As we look to a new decade, it’s time to reflect on the evolution of the gig economy and what these changes mean for freelancers. In part three, we look at the importance of setting long-term, measurable goals for your business.
Ask any freelancer on the moment they decided to ‘take the plunge’ — and they’ll definitely have a story to tell. For me, the final push out of my comfort zone was a huge decision and one that I look back at now, and wonder how I ever considered not becoming my own boss. Three years — and countless assignments and clients later — and I’ve figured out routines, processes and workflows that are effective for my personal way of doing business.
That being said… I’ve thought, ahem, very little about setting goals for myself. Or my company. And though I can keep track of all deliverables expected from me in the coming months, when I think about a year from now or even three, it’s tough to predict — or even dream! — of where my business could (or should) be.
Though the practice of creating goals is tried-and-true within every industry, somehow, it’s one of those tasks that fall low on the priority list once someone goes from full-time professional to full-time self-employed. As the gig economy continues to soar through, this soft skill becomes that much more vital to prolonged freelance careers.
As industrial-organizational psychology practitioner and workplace expert, Amy Cooper Hakim, Ph.D. explains, many solopreneurs believe they only need to consider goals when they’re growing their pipeline or when they’re tackling a huge project. But that’s far from the truth, since always having a pulse on where you’d like to go sets you up for productivity and a lengthy career:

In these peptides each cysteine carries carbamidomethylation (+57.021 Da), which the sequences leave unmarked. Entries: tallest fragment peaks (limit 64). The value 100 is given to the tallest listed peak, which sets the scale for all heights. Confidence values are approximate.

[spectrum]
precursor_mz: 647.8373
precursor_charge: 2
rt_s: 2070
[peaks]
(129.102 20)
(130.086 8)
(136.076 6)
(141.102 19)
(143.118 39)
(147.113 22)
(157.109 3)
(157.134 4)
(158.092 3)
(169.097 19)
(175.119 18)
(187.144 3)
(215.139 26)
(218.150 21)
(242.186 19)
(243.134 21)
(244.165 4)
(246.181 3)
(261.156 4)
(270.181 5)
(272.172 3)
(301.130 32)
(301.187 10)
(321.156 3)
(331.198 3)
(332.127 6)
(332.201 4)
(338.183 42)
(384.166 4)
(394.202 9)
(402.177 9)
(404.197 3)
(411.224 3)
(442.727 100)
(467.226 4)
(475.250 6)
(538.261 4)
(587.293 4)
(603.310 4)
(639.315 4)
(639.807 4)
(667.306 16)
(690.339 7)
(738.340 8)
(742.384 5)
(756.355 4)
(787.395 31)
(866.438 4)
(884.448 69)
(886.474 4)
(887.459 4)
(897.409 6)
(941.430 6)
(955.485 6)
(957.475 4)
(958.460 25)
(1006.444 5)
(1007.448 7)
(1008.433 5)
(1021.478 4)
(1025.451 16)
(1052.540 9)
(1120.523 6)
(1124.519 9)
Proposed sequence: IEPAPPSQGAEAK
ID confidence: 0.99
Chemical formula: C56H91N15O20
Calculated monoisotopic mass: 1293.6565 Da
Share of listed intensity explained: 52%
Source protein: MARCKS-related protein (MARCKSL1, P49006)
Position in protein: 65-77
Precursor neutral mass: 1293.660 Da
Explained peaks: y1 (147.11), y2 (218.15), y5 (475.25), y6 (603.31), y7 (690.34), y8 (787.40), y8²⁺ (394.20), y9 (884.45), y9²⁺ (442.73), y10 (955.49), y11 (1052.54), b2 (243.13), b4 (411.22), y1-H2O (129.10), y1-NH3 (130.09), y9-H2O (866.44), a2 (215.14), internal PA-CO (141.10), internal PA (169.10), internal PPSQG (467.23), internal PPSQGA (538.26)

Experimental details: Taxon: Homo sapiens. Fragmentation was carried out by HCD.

Goals give us direction and move us forward. The most successful people set goals to help them to stay on track and to meet and exceed their plans and dreams. Goals lead us to set specific objectives by which we may measure our success.
5 Ways to set measurable, effective long-term goals for your business.
1. Set aspirations for one year and for three years.
As you already know since, hey, you’re a wordsmith, the definition of ‘long-term’ can mean one thing to one person, and another to someone else. In terms of goal-setting though, it’s recommended by experts to set markers for one year and for three years to get started. Hakim explains that being able to visualize what you’re working toward will help to inform the steps you take every day, week and month to get there.
She suggests following the ‘SMART’ tactic for identifying your goals: specific, measurable, attainable, realistic and timely. For example, if by the end of 2020, you want to snag three regular writing opportunities, you can set yourself up for success by practicing weekly habits that make it possible. These may include cold emailing, following up with past leads, creating a ‘sale’ to drum up business, and more.
When you’re thinking about three years from now, founder and CEO of The Lonely Entrepreneur, Michael Dermer, recommends being a bit loftier. When you think of where you were three years ago, and where you are now, likely, you’ll be surprised with just how much you’ve achieved. All too often, people believe the big-ticket dream can come true overnight, or even in three or six months.
In reality, it’s the daily grind over longer periods that actually makes a difference. “When you take this approach, you can then build a plan that has an adequate amount of time to take hold,” he continues.
One example may be an IT consultant who wants to learn a new language that’ll grow a part of his or her business. Giving themselves three years to check that box off is more realistic than one year. The same is true for a content marketer who wants to become SEO certified so they can offer keyword optimization to future clients. Take the time, and really hone the talent, rather than rushing through it.